Finally, Fiorina created a new organisational entity, the E-Services Solutions Group, whose domain cuts across all of the other business units and divisions in the company. Its charge is to get the various business units to work in innovative ways with each other – and with outside partners – to develop new Web-based goods, services, and ways of doing business. The manager of the new group given a lot of authority to create, invest in, or acquire interesting Internet start-ups. And a large chunk of HP’s $4 billion R&D budget was directed toward the development of new e- commerce systems and services. For example, the firm’s research lab at Bristol, UK – its main research site in Europe – was directed to focus its efforts on e-services and e-publishing.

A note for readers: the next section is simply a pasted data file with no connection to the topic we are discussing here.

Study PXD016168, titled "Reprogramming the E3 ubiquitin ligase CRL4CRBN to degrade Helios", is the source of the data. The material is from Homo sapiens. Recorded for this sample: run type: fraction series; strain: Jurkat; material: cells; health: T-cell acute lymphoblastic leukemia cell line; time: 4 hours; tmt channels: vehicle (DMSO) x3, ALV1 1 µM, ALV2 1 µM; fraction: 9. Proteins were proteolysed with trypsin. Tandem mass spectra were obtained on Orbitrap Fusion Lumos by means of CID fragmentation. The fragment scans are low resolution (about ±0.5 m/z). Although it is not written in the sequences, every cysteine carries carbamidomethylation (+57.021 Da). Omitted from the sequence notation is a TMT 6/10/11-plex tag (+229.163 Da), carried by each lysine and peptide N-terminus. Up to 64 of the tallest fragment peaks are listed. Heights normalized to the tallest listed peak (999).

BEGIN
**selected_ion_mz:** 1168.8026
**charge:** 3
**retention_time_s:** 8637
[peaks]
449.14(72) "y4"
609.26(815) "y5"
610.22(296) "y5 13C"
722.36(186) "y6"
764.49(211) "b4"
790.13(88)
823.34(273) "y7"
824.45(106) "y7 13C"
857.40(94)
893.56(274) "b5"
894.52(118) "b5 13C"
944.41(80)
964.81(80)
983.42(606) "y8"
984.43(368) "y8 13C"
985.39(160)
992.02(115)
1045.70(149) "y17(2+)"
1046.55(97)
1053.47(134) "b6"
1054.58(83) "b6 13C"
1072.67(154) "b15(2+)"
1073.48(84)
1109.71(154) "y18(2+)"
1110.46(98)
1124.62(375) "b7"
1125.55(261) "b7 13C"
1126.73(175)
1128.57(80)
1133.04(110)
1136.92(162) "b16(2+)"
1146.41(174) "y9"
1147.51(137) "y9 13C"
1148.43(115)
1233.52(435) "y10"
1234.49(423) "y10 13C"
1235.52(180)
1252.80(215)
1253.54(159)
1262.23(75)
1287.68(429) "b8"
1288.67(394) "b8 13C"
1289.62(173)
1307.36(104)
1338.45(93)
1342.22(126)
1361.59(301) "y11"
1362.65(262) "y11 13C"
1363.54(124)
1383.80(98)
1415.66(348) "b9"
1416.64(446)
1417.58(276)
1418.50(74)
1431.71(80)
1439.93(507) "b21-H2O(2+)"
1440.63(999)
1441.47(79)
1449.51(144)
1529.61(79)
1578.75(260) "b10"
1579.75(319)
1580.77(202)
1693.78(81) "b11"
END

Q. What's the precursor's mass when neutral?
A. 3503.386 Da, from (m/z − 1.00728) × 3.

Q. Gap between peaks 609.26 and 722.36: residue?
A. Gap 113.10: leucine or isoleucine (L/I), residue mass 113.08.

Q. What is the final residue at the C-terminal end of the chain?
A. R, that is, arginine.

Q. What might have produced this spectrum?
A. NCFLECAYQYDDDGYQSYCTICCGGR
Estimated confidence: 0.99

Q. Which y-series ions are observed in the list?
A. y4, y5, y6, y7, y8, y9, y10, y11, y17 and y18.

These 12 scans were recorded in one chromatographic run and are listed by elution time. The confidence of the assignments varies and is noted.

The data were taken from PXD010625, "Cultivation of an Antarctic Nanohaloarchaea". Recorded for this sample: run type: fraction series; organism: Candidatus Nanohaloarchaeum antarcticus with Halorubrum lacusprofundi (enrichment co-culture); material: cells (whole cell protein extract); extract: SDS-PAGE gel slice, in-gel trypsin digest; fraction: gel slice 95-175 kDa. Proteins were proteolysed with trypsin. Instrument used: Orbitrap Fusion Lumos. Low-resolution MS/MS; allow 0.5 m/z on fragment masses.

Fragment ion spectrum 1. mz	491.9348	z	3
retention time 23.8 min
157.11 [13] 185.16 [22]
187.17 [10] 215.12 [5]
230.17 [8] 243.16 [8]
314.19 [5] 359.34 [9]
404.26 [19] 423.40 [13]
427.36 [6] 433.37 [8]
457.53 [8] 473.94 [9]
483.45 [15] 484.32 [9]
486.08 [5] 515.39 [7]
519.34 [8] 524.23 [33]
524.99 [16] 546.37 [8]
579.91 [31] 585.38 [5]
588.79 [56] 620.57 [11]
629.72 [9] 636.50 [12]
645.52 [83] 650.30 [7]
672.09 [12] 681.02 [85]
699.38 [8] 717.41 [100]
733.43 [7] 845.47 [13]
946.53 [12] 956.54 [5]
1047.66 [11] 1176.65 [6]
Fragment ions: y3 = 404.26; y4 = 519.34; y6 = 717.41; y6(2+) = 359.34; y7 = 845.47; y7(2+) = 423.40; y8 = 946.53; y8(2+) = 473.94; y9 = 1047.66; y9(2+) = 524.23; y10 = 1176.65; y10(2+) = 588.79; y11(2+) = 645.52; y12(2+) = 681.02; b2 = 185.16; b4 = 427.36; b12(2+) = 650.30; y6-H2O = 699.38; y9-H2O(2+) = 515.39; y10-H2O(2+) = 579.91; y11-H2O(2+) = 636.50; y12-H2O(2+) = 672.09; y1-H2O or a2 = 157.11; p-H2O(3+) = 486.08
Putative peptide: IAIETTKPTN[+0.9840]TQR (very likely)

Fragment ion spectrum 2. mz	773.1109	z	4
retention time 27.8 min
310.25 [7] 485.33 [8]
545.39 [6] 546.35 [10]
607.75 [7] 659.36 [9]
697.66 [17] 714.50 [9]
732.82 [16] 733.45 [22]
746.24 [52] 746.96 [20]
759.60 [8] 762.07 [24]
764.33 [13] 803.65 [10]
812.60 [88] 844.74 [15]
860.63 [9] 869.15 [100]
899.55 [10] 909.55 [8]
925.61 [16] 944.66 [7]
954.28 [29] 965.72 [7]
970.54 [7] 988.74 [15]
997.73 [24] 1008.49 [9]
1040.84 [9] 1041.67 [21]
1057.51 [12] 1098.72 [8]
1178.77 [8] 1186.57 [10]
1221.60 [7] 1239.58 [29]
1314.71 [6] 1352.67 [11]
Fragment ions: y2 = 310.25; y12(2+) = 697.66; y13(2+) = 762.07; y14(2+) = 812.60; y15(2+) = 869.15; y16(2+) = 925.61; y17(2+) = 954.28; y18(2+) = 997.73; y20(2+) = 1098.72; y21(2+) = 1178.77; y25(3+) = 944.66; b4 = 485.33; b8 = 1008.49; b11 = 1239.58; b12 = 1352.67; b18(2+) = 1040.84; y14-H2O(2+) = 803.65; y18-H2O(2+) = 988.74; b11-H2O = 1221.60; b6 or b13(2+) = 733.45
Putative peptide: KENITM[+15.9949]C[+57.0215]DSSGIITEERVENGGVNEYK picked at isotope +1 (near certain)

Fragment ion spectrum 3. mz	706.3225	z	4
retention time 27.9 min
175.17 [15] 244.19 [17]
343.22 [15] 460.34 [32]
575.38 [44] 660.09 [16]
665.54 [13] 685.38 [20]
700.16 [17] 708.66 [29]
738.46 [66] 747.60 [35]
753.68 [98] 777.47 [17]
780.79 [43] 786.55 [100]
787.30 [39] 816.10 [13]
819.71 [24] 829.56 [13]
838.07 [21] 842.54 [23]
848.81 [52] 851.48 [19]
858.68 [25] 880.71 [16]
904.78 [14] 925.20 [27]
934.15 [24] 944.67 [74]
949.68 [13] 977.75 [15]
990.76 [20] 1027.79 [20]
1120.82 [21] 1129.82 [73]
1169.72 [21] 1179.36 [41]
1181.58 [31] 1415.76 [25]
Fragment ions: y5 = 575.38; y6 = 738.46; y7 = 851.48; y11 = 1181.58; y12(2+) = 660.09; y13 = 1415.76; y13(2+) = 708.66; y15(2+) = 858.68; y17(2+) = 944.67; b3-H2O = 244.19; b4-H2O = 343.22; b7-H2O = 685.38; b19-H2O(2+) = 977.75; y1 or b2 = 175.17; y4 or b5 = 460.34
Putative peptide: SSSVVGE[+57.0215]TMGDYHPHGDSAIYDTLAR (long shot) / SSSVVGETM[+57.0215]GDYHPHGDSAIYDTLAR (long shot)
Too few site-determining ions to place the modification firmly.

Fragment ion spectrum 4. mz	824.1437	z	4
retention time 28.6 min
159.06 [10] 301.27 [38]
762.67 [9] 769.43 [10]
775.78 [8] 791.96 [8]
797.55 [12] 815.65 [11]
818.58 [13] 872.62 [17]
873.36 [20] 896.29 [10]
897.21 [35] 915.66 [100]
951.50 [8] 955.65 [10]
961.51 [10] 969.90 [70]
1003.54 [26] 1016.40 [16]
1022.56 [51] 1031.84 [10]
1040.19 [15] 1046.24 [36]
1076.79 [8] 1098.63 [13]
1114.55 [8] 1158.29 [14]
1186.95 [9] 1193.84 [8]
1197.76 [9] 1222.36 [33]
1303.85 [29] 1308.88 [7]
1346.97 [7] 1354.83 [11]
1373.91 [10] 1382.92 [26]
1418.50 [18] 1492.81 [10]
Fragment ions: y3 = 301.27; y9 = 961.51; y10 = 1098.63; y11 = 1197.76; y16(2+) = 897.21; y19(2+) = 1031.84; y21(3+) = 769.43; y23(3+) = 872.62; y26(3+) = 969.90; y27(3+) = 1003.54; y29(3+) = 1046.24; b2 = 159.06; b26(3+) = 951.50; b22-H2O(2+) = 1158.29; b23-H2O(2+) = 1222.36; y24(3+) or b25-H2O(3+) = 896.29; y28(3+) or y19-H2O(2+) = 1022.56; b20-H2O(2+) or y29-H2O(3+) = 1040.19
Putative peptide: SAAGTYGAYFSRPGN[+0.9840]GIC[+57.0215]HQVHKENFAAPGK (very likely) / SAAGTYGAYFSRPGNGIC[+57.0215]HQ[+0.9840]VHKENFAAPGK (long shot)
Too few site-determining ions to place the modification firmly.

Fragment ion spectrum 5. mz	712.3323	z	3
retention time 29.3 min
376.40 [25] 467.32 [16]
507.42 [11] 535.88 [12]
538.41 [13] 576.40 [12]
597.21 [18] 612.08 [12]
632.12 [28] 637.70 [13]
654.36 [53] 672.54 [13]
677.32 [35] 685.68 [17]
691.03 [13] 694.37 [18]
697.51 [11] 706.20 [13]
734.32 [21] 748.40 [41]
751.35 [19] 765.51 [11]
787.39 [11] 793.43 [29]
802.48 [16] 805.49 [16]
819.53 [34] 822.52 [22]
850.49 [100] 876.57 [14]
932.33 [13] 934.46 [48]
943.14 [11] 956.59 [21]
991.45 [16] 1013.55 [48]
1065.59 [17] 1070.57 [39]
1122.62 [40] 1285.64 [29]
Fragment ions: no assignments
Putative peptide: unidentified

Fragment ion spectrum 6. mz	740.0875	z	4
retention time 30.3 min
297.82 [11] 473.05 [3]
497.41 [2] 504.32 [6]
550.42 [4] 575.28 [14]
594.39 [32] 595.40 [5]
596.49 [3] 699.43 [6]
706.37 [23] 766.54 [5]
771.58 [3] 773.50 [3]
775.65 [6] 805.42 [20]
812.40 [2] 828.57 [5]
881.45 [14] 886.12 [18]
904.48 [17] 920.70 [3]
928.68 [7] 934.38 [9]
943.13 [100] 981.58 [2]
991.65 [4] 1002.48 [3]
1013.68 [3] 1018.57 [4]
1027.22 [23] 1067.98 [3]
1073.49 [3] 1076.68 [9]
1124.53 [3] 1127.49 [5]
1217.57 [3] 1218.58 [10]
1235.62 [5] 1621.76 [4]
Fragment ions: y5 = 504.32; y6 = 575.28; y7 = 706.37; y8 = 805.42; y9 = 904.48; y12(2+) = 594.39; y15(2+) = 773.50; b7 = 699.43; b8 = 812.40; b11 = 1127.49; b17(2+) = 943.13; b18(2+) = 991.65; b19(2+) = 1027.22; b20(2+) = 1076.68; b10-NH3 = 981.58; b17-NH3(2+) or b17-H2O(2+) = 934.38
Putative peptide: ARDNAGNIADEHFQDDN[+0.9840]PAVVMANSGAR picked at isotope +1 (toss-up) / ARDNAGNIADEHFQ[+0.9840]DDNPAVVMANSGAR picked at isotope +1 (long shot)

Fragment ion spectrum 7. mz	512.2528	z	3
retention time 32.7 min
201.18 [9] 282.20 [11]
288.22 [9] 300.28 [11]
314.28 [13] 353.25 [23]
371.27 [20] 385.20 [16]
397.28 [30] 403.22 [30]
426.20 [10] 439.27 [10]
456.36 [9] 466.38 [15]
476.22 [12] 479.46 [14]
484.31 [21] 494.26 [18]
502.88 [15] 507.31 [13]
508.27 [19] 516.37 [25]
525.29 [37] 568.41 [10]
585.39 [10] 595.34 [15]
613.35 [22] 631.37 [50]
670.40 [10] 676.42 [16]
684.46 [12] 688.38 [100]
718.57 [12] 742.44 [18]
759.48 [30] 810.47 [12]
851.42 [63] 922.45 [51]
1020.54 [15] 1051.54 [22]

It’s too soon to know whether Carly Fiorina’s attempts to reorganise and reorient Hewlett-Packard and turn it into a major e-services provider will be entirely success¬ful. Matters have been complicated by a merger with Compaq which was finally approved in 2002, and which nearly doubled the company’s revenues to about $80 billion. Before the merger was finalised, HP’s sales and earnings were battered during 2001 due to slackening demand in many computer equipment markets and Dell Computer’s attempt to capture market share through very aggressive pricing tactics. Nevertheless, the company did experience six per cent growth in revenues from e-services in 2001, and more than 20 per cent sales growth overall in the fourth quarter of 2002 compared to the year before. But whether the firm’s new direction is successful or not, the ongoing changes in HP’s market, competitive, and internal environments will likely demand future adjustments in the firm’s marketing strat¬egies – and in the organisational structures needed to implement those strategies effectively.